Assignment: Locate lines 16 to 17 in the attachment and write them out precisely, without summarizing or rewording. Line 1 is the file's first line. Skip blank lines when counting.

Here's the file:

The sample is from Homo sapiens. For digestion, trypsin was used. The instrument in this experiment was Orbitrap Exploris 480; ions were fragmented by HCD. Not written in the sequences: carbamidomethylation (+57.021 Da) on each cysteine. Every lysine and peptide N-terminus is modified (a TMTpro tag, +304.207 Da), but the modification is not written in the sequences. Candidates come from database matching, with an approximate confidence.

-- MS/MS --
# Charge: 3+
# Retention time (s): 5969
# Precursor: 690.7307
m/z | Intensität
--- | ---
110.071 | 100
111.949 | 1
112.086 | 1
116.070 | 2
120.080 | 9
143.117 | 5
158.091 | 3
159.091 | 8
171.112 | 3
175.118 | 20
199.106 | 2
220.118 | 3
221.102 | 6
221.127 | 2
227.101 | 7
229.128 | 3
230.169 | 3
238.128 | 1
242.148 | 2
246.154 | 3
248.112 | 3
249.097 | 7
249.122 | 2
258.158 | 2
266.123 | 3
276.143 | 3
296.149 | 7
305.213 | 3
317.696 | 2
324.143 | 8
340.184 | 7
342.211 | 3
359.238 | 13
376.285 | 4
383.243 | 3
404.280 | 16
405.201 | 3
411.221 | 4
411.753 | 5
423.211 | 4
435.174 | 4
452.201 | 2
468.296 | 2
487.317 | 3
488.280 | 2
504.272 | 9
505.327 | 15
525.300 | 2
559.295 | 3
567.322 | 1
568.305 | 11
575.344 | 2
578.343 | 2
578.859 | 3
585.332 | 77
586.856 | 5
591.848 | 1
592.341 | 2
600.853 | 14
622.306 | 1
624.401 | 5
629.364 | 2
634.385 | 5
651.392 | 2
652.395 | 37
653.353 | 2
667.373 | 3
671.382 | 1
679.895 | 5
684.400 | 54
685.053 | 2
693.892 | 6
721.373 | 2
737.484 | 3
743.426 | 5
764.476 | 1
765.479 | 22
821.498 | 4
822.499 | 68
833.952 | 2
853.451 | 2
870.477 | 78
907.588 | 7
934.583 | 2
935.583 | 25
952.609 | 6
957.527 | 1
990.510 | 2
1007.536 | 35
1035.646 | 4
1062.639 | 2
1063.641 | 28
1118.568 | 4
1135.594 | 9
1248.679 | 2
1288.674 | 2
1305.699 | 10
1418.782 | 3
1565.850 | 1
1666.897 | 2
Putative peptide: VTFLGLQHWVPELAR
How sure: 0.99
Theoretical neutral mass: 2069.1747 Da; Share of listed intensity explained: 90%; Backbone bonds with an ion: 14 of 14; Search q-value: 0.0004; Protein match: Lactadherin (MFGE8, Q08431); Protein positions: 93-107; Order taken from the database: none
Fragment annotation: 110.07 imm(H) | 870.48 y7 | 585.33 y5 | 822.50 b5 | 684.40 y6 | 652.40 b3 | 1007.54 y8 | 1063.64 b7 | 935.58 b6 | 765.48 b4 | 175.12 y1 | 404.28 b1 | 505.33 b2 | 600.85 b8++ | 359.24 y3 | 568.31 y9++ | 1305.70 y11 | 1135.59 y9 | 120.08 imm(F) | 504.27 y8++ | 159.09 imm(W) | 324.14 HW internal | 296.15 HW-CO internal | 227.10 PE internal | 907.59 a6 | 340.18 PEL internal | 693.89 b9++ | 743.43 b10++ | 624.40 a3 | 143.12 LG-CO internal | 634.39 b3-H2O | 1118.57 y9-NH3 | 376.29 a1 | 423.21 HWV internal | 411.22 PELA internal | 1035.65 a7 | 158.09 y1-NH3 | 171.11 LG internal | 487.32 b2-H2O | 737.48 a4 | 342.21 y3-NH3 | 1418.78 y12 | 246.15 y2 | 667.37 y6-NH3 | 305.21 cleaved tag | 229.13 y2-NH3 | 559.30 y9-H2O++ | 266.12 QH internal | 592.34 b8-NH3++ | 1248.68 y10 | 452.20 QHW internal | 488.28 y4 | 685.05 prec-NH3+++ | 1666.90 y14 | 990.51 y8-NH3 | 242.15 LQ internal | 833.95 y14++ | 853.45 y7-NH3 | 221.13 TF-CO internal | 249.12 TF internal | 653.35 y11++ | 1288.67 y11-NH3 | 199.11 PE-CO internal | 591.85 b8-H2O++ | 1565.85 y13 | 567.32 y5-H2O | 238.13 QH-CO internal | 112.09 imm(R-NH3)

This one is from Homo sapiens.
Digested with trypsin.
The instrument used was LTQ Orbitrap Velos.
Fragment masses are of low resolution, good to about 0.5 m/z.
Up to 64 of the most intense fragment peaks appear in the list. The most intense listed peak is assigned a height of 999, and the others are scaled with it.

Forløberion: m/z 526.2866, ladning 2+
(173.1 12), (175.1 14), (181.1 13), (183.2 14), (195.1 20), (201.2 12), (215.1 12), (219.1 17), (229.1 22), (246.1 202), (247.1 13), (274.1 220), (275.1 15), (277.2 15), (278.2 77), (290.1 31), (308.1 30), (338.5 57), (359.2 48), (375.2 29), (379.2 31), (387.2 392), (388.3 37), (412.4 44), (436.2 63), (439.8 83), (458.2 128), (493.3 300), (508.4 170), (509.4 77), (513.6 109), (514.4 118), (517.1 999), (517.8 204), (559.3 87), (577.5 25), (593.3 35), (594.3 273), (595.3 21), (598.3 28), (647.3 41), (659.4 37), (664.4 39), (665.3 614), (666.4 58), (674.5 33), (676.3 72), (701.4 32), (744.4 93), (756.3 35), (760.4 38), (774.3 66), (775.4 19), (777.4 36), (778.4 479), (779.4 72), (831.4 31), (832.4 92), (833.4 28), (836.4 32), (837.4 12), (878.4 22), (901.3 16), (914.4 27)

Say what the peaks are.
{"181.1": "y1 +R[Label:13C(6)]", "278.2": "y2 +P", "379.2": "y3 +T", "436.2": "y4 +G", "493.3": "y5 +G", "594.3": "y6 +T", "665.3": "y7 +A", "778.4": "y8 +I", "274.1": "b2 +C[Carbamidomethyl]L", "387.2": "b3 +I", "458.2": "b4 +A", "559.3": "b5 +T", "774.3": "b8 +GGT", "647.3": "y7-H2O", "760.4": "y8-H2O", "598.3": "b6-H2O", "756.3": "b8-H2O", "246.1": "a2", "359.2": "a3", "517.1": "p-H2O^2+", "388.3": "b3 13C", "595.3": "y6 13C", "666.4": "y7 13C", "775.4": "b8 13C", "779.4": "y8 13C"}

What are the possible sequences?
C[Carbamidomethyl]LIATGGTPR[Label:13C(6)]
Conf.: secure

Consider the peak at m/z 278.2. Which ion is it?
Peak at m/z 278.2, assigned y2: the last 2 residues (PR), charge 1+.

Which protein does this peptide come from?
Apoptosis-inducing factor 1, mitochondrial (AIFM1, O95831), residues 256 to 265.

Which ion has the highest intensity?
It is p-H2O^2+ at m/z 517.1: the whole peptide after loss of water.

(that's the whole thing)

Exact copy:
171.112 | 3
175.118 | 20